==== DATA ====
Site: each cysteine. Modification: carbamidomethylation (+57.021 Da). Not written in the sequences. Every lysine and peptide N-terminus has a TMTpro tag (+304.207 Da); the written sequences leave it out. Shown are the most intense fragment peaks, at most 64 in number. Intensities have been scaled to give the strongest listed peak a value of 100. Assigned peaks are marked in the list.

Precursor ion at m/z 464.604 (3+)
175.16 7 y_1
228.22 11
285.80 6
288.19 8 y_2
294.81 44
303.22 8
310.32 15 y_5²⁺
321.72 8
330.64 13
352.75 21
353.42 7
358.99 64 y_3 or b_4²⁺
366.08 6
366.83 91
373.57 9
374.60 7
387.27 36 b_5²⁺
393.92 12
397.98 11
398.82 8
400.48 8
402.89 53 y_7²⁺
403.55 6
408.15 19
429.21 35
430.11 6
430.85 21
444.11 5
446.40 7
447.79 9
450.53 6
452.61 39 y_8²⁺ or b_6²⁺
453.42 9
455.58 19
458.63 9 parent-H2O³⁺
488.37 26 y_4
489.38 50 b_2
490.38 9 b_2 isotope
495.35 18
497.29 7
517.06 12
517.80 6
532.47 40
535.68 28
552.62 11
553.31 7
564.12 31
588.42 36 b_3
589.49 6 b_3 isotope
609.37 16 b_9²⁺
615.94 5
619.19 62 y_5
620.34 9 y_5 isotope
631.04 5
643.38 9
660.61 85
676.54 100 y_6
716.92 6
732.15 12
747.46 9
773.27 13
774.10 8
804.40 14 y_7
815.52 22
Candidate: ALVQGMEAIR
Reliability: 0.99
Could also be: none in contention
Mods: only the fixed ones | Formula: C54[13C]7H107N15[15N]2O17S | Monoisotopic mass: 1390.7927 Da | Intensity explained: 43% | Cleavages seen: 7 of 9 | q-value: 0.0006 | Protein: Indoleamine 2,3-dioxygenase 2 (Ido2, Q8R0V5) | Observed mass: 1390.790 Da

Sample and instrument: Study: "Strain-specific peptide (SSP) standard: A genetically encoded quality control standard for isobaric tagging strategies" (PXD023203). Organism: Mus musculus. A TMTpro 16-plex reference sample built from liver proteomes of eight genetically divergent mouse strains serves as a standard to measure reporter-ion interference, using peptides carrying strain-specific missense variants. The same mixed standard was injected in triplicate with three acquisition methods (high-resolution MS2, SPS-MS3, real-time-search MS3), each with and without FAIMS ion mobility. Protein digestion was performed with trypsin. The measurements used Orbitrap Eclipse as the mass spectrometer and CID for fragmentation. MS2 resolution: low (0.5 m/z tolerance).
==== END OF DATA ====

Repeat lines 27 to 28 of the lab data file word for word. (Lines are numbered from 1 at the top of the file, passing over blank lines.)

429.21 35
430.11 6